Washington (CNN) - On the same day that President Barack Obama announced the launching of his re-election campaign, Vice President Joe Biden is in a crucial state in the race for the White House.
The vice president teams up with Education Secretary Arne Duncan at an event at the University of New Hampshire in Durham to highlight how the school's efforts to reduce and respond to incidents of sexual violence on its campus can be used as a model across the country.
Then Biden heads to nearby Portsmouth, New Hampshire to headline a gathering for Organizing for America, the grassroots outreach wing of the Democratic National Committee.
A Democratic source tells CNN that the vice president will meet with supporters and volunteers who "over the last two and a half years have been instrumental in getting the economy back on track."
The source says that the event is not a fundraiser, but more of a thank you and a pep talk to key supporters.
New Hampshire plays a large role in the race for the White House, as its primary goes second in the primary and caucus calendar. While Obama will most likely not face any serious primary challenge, the president's political advisers don't want to cede the spotlight to the Republicans in a state that also will play a crucial role in the general election.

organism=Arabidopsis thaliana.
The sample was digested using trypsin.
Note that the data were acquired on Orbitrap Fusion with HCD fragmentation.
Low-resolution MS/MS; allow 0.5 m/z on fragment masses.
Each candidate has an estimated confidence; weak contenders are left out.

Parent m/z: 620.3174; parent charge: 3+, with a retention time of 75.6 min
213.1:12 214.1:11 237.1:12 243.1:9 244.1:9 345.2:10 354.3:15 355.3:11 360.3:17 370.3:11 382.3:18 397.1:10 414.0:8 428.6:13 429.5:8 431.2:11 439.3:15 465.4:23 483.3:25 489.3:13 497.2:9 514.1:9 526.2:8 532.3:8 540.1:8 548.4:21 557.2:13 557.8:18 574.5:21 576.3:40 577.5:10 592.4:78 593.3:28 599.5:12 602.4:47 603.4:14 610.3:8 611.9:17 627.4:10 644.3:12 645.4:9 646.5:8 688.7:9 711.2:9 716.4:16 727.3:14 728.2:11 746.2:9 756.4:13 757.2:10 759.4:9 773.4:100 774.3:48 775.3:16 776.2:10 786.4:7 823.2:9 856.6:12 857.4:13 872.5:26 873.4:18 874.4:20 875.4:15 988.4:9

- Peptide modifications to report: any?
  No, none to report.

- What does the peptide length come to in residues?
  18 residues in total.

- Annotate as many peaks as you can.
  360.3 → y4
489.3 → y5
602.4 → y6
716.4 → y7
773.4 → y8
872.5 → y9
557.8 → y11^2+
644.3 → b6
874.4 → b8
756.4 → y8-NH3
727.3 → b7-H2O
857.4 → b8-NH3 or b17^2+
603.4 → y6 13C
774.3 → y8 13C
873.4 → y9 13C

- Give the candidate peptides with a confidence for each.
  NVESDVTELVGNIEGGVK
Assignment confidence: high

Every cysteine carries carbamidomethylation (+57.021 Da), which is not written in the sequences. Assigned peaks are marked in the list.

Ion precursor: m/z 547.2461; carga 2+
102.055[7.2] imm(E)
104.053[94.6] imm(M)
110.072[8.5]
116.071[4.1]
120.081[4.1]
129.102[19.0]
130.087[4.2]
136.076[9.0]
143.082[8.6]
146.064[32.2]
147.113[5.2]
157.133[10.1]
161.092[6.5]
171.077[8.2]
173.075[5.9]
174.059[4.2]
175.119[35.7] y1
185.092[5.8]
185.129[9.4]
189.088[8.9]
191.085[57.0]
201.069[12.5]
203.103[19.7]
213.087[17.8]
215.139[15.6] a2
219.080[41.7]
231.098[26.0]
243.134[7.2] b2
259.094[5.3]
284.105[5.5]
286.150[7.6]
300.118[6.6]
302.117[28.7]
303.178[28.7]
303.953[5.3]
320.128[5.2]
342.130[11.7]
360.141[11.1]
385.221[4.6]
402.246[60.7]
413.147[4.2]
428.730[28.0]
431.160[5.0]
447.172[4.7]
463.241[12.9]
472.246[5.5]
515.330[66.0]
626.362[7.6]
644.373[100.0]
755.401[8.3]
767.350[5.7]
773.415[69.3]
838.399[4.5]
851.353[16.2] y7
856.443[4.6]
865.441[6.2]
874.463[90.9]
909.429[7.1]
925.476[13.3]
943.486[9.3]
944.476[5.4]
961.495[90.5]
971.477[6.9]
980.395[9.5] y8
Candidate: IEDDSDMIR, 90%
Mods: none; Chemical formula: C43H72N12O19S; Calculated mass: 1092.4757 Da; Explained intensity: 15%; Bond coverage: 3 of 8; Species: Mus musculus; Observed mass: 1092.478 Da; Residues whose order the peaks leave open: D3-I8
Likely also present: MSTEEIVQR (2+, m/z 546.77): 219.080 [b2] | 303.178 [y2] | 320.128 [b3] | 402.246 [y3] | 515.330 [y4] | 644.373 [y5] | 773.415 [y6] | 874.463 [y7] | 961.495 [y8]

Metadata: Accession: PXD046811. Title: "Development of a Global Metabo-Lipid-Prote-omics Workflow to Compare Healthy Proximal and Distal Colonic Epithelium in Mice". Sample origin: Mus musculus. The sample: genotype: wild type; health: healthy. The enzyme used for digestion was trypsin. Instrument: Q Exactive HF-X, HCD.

Former President George W. Bush won the Granite state by 3 percentage points in his 2004 re-election victory. Obama carried the state by six points in his 2008 victory over Sen. John McCain. But the GOP made major gains in last November's midterm elections, holding onto an open Senate seat, winning back from the Democrats both of the state's two House seats, and winning large majorities in the state house.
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